Dear LinkedIn: please put my interests before yours
I have a love-hate relationship with most of my digital communities, and LinkedIn is no different. Today’s friction point: reviewing LinkedIn connection requests.
1. Log in to LinkedIn.
(What? You don’t have a LI account? This granddaddy of social networks is a must for anyone who is or might ever be in the job market.)
2. Review your LinkedIn connection requests
Once you’ve logged in, click the indeterminate person to the left of your avatar.
(What? You don’t have an avatar? This is an essential element of your profile if you want to use the network to connect with people. If you’re using it in read-only mode, then the default/naked person is understandable if a little short-sighted. That’s because LI shows your profile to people it thinks might know you, whether or not you are actively seeking connections.)
2a. Click the alert/icon
One of the first things you’ll see after logging in is this: how many messages you have that LI thinks you haven’t read (I’ve read all of these, by the way) and how many connection requests you have.
The numbers adjacent to the iconography act like “alerts”. In any other social network, clicking on an alert leads to information about that alert. And that is how the messages alert works on LinkedIn. But not connection requests.
If you’re the impatient sort, and quickly click on the sketch of a person to the left of your avatar, you’ll be greeted with an “add more people to your network” screen.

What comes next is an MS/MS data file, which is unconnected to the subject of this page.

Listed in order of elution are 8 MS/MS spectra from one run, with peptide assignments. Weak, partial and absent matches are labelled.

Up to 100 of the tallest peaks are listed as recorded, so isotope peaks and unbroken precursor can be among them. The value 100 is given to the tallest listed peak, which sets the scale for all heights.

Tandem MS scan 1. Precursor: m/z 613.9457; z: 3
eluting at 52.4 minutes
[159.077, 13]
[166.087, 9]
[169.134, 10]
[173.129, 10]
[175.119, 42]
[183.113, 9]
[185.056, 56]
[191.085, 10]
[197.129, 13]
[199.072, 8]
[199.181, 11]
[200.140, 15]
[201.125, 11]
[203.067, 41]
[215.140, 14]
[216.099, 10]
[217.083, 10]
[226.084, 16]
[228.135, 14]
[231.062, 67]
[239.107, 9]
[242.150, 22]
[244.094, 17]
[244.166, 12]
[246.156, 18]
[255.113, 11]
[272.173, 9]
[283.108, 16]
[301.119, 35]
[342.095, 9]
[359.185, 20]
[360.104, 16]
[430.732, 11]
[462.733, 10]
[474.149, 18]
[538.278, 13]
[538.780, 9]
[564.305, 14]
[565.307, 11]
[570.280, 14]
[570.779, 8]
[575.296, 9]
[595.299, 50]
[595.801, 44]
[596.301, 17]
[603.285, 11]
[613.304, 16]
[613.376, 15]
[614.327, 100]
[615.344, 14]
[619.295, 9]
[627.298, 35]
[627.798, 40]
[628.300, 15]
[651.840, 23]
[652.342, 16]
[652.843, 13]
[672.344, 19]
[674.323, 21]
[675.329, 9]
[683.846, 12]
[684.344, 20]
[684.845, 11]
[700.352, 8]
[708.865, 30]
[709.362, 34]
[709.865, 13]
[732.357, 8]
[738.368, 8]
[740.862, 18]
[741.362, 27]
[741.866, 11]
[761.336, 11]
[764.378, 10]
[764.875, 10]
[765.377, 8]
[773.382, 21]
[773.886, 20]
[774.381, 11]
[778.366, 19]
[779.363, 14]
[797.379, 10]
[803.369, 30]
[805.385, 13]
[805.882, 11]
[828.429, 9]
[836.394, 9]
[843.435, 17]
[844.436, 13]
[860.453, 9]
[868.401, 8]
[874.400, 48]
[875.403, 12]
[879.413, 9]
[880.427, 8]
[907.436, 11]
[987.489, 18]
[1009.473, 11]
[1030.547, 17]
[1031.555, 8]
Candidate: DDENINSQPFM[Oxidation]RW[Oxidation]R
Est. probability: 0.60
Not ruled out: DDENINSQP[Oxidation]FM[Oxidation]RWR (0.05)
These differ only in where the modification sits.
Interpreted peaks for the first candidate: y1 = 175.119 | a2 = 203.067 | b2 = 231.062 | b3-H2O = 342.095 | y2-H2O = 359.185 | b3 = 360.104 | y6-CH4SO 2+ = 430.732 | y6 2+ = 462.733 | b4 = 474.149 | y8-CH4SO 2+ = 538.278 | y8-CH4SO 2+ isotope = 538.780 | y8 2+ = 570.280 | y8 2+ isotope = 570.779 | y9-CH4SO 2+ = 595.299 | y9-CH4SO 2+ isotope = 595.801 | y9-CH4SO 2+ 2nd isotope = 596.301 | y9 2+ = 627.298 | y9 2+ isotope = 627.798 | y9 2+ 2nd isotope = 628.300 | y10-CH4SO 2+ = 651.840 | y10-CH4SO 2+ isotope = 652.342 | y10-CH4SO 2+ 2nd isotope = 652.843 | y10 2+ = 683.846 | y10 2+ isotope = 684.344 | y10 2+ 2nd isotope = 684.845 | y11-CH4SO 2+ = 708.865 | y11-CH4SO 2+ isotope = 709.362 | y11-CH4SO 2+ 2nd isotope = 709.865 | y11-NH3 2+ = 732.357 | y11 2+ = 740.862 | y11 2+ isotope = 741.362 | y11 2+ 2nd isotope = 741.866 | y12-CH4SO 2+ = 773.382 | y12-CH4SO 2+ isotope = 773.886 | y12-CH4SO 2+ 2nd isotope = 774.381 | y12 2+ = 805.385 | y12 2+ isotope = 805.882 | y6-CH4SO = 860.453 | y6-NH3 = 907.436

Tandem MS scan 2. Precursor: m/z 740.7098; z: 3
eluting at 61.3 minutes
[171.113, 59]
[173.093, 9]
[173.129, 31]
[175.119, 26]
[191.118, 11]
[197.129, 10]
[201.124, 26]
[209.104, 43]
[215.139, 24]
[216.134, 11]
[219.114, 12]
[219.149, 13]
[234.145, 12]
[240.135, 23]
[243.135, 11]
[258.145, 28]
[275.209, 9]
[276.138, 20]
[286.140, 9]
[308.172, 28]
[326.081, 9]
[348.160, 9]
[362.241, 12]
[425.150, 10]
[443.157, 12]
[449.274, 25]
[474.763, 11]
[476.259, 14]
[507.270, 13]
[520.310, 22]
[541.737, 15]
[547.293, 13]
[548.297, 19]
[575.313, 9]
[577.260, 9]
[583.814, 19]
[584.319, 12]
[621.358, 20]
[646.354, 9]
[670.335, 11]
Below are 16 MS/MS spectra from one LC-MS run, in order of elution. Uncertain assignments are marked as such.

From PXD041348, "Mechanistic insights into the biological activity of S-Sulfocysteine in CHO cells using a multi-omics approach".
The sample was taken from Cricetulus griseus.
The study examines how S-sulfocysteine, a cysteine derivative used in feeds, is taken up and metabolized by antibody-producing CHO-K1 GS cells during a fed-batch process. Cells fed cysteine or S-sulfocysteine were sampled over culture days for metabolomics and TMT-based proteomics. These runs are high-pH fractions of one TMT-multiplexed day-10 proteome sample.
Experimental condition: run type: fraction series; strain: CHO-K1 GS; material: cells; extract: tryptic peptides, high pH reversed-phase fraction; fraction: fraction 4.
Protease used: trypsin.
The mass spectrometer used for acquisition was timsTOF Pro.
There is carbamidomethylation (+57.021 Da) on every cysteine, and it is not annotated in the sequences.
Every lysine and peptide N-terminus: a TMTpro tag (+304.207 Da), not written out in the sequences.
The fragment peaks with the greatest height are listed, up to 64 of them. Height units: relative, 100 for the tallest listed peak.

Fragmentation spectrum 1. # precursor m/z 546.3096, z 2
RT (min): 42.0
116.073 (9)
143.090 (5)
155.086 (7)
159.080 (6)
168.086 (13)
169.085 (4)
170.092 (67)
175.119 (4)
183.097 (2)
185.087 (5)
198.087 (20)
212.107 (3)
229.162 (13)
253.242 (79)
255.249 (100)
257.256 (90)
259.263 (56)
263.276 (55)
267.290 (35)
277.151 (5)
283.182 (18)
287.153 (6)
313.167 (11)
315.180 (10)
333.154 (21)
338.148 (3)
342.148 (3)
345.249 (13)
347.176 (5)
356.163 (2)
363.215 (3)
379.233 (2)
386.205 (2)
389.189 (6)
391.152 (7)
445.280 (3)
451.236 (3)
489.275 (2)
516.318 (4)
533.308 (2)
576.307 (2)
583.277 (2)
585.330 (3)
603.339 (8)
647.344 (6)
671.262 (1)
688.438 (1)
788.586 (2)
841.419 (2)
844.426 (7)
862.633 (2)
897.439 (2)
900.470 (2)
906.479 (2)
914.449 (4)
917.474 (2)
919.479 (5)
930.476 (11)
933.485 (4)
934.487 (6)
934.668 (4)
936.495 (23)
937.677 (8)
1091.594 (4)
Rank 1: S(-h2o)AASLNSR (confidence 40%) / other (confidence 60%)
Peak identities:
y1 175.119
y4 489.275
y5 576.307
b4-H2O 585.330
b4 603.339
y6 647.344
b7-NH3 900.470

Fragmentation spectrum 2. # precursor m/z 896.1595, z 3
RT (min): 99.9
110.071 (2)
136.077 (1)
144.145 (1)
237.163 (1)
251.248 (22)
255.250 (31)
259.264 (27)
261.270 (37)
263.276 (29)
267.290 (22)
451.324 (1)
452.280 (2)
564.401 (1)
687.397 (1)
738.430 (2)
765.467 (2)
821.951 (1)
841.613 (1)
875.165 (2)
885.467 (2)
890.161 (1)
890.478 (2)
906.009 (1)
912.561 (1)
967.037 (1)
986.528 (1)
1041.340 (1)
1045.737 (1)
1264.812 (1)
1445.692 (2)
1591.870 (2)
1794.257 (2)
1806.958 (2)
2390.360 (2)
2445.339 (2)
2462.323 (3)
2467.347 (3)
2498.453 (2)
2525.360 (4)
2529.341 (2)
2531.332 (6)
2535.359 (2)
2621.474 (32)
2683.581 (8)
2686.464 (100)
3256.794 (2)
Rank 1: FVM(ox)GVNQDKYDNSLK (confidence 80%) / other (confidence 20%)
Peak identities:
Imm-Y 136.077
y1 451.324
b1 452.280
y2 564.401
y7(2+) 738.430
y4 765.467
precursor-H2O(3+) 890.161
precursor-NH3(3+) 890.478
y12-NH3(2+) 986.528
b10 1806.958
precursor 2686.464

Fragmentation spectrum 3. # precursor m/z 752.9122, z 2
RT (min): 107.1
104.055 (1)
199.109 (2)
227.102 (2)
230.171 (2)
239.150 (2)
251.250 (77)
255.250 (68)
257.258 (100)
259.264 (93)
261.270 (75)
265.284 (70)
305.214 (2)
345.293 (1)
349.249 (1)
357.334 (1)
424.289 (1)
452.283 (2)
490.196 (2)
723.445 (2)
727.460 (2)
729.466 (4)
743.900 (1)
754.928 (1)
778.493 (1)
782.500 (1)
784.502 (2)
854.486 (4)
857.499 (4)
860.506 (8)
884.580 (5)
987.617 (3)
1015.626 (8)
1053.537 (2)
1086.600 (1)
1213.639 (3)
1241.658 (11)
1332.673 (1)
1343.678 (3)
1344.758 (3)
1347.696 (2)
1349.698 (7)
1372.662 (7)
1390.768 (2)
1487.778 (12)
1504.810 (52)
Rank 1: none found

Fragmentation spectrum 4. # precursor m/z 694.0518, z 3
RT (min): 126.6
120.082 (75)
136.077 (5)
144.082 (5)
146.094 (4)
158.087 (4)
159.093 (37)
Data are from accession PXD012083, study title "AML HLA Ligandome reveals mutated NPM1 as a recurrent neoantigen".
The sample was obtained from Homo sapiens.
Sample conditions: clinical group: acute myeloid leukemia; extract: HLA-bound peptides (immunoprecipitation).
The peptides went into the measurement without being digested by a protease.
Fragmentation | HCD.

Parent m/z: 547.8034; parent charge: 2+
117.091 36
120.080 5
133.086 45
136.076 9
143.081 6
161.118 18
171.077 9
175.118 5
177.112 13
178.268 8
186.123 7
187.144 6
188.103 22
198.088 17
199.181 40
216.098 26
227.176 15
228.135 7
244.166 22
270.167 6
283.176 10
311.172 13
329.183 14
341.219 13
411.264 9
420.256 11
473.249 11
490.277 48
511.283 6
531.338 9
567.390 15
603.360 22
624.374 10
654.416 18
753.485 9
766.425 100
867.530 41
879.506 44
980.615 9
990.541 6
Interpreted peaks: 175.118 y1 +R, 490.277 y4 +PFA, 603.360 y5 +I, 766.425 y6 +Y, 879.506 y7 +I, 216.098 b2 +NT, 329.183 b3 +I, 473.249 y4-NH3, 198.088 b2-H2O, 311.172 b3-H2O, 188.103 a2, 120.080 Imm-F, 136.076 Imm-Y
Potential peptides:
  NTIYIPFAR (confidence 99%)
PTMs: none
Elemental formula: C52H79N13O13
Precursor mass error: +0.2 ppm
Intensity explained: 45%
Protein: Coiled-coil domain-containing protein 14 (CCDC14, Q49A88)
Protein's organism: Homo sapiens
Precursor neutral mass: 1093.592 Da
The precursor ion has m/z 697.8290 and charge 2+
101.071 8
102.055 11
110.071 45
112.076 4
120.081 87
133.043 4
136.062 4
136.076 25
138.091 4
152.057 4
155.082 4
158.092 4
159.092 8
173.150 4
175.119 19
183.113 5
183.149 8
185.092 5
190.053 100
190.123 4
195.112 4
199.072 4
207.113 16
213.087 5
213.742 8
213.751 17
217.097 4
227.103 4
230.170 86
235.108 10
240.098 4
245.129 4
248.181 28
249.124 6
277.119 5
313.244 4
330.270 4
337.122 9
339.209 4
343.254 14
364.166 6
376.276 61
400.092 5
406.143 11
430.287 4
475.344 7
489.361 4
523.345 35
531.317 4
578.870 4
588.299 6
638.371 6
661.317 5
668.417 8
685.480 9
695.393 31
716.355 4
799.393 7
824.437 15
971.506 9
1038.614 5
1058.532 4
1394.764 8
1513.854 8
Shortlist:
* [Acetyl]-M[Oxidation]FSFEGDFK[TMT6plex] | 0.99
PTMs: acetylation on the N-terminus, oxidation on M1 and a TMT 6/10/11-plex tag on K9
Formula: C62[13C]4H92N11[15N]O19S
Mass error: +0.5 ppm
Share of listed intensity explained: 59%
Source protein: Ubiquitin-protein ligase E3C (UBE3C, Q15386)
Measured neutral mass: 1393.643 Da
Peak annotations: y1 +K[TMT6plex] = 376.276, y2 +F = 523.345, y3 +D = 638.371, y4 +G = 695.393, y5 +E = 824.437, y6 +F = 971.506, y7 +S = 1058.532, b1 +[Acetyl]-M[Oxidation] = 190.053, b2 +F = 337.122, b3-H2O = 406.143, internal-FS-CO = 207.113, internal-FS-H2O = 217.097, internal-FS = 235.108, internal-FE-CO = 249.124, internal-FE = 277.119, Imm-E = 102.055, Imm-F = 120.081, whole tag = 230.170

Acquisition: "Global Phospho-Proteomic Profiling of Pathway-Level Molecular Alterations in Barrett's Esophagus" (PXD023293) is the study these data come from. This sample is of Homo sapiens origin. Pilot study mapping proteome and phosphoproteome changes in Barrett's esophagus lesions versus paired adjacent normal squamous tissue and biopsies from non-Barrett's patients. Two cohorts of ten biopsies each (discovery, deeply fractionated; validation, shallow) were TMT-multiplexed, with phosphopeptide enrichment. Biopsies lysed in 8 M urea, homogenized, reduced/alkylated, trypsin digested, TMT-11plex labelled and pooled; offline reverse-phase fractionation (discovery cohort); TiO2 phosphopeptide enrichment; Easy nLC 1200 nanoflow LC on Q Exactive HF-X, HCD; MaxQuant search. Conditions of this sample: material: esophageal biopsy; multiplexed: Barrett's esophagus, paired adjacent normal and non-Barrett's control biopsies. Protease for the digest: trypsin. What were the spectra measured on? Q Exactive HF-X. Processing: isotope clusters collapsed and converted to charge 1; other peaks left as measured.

In other words, LI wants us to ask other people to be part of the network. It does this by crawling our email contact lists. And it treats a click on an alert as though it were a conscious decision to add more people to our network.
Although LinkedIn asks for permission to grow the network, this screen represents task-interruptus: we’re trying to see who wants to connect with us but LI, instead, has served up a page that says “ask your friends to connect with you.”
Thus, with this action, LinkedIn puts its desire to grow the network above above the customer’s (immediate) wants/needs/desires — to see who has asked to connect.
Note: this is not how the LinkedIn app (iOS) behaves. Click the alert; see connection requests.
2b. Mouseover the icon
If you are patient enough to mouseover the little person instead of click on it, you’ll see a drop-down menu.
The first set of three links is “Invitations” — people who have asked to connect with you. The second set of links is people that LinkedIn thinks you might know. Think of this as “suggested” connections.
This is the same menu option that you’ll see on the mobile (iOS) version of LinkedIn as well.
2c. Click or tap > “See all Invitations”
Although you’ve clicked on “See all invitations” … the page title is “People You May Know.” That was the title of the second set of links on the drop-down menu. So now the two groups have been merged.
See how small (and washed out) the headline is for “Pending invitations”? This is the content that I came here to see.
Which information segment has the greatest visual importance, row one or row two?
And why is the pending invitations systems visually tied to the title “People You May Know” … but all of those suggested connections are not? Arggghh!
Row one is the same three people you have already seen in your dropdown menu. There isn’t a smidgen of new information here. Oddly, their photos are smaller than the people LI thinks you might know.
Row two, on the other hand, represents four people that LinkedIn thinks you should ask to connect with you. The images are larger, the connect button is visible.
Which row do you think LinkedIn wants you to act on?
Regardless, any possible action you might take regarding requests — accept or reject –remains visually MIA. You have to mouseover the person’s image to see the options.
On the desktop dropdown, you can see the check-minus marks only if you mouseover any individual’s request. In the mobile app, the action options are visible in the dropdown (no mouseover action required, because … mobile!).